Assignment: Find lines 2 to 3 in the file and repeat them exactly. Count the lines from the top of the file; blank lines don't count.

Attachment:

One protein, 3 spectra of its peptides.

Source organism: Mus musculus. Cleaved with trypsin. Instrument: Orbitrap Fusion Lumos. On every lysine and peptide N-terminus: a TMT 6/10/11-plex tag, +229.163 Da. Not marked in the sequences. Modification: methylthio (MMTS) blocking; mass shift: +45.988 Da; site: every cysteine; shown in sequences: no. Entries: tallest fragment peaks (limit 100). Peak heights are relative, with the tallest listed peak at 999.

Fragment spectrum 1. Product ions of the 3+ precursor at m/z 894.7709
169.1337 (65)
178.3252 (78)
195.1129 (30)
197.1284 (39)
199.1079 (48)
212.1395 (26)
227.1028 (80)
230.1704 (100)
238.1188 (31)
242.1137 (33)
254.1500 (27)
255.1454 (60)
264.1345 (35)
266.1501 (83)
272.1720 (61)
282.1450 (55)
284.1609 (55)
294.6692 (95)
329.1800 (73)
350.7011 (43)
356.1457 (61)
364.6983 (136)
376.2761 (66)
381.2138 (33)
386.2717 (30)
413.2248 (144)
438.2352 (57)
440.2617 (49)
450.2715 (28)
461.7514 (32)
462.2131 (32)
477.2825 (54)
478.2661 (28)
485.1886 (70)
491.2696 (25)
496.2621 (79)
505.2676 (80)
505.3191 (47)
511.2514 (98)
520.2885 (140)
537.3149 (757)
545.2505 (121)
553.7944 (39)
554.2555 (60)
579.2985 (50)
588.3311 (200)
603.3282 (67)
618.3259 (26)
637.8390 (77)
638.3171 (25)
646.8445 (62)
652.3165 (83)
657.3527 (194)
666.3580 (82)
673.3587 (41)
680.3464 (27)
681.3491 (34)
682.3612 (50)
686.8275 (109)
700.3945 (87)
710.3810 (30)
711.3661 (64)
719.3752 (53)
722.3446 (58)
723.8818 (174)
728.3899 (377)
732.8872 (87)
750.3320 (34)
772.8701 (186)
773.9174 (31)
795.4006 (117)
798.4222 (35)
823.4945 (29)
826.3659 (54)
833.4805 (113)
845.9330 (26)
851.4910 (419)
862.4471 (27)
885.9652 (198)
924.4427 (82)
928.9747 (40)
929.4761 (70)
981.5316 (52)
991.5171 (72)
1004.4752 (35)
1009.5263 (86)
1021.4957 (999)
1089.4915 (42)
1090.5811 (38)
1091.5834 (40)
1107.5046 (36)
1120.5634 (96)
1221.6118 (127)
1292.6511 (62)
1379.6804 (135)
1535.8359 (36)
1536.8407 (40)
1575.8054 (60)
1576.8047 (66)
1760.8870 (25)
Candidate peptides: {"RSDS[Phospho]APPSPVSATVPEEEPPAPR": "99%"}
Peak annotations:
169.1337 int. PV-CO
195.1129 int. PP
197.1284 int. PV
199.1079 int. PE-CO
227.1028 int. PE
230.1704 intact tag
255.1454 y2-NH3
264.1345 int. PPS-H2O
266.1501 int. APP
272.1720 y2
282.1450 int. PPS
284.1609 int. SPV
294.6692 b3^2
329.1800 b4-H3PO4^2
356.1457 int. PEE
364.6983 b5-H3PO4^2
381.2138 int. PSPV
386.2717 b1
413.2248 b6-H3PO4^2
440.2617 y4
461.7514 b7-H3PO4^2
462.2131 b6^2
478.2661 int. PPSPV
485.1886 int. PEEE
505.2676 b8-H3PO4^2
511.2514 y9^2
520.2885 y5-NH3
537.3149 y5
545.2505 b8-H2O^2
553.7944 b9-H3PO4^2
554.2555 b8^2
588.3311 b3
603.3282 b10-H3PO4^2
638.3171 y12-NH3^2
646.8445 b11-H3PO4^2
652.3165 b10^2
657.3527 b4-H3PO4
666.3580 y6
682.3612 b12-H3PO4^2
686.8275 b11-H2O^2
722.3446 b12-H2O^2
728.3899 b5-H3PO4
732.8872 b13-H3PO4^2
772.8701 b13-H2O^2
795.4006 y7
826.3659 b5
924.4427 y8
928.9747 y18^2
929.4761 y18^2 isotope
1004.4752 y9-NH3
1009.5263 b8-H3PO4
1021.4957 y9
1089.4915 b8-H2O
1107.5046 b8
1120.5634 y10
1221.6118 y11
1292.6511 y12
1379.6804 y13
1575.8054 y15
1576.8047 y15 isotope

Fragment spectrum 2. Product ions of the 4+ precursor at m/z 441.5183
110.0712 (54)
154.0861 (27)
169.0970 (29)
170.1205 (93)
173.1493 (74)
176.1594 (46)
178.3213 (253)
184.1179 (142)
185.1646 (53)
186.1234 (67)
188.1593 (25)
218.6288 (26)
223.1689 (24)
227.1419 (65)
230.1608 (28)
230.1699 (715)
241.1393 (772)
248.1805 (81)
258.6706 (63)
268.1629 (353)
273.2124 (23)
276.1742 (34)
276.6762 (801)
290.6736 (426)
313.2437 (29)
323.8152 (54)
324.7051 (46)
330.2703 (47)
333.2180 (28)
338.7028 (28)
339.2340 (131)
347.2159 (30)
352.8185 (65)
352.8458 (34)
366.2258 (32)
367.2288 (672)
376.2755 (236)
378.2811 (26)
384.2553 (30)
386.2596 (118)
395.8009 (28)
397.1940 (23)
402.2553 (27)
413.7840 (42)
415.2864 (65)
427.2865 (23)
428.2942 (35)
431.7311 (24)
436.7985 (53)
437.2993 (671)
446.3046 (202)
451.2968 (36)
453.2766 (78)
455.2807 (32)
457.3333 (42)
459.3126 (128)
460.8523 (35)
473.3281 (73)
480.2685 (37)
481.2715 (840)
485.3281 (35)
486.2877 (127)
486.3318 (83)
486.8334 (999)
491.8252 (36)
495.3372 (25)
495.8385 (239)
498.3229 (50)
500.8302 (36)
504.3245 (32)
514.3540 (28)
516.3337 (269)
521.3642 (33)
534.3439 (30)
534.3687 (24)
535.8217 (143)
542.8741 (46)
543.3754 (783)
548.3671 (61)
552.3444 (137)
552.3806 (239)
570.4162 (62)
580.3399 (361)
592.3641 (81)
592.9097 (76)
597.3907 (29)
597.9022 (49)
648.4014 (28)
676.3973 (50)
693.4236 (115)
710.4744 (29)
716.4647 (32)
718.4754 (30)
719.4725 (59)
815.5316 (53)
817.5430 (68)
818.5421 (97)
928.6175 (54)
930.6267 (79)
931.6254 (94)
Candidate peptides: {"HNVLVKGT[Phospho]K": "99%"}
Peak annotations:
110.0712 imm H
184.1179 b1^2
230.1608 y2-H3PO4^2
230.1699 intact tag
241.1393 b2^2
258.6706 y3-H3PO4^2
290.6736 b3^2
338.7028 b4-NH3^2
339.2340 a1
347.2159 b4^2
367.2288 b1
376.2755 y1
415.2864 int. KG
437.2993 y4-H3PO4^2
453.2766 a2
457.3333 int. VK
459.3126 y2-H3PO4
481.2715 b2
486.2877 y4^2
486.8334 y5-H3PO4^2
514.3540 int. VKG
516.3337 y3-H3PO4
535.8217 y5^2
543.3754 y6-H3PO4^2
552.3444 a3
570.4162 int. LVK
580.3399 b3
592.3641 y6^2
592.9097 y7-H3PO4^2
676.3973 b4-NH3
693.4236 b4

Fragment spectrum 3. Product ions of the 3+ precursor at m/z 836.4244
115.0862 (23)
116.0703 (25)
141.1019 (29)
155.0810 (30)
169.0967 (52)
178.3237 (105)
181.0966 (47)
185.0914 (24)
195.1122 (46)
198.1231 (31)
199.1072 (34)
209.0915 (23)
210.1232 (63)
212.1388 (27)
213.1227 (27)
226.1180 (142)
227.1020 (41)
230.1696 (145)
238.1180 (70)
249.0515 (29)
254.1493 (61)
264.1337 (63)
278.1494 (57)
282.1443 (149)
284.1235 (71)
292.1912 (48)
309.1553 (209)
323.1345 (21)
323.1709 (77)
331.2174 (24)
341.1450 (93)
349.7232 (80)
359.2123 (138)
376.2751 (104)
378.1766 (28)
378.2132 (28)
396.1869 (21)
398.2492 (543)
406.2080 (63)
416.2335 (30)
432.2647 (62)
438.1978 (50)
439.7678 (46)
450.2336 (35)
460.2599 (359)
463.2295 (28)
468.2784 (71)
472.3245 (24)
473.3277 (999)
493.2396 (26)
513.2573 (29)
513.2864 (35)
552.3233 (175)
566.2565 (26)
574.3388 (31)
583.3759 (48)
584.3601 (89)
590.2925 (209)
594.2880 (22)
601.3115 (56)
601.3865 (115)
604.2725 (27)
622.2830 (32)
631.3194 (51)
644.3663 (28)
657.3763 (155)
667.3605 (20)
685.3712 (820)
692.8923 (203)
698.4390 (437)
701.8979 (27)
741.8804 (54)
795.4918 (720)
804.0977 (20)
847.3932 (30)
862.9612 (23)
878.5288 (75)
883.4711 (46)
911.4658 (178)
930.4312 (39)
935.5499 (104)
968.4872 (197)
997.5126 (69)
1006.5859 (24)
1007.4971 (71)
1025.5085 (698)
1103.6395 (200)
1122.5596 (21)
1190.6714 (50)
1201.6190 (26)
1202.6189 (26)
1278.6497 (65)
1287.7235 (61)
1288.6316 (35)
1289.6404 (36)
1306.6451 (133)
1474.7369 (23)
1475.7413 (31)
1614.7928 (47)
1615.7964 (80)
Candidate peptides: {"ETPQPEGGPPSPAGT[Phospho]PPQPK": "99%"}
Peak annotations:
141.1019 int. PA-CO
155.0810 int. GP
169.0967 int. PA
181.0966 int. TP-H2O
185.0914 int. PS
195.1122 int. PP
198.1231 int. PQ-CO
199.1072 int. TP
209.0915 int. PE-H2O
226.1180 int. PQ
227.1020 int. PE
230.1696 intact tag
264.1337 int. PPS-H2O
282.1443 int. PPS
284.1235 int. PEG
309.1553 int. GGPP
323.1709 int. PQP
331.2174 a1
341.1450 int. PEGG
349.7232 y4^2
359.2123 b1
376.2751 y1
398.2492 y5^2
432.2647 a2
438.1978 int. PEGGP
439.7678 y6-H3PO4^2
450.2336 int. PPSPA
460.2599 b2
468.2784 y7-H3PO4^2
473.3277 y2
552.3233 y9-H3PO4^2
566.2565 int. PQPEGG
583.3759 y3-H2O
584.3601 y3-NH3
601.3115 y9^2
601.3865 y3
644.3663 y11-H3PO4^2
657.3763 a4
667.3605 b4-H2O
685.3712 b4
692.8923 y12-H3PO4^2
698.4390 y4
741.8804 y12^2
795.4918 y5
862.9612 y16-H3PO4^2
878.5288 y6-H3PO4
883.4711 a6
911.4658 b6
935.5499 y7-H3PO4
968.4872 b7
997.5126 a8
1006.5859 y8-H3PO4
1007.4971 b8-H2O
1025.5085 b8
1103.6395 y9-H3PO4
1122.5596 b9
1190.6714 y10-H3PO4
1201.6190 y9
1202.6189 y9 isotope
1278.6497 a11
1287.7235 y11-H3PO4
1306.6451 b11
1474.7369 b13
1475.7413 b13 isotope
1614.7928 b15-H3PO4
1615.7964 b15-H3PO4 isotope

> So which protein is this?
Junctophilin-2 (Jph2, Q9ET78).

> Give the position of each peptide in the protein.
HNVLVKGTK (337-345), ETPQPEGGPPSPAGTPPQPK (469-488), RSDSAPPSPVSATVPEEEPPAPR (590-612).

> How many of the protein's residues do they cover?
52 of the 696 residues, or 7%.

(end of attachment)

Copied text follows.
Source organism: Mus musculus. Cleaved with trypsin. Instrument: Orbitrap Fusion Lumos. On every lysine and peptide N-terminus: a TMT 6/10/11-plex tag, +229.163 Da. Not marked in the sequences. Modification: methylthio (MMTS) blocking; mass shift: +45.988 Da; site: every cysteine; shown in sequences: no. Entries: tallest fragment peaks (limit 100). Peak heights are relative, with the tallest listed peak at 999.

Fragment spectrum 1. Product ions of the 3+ precursor at m/z 894.7709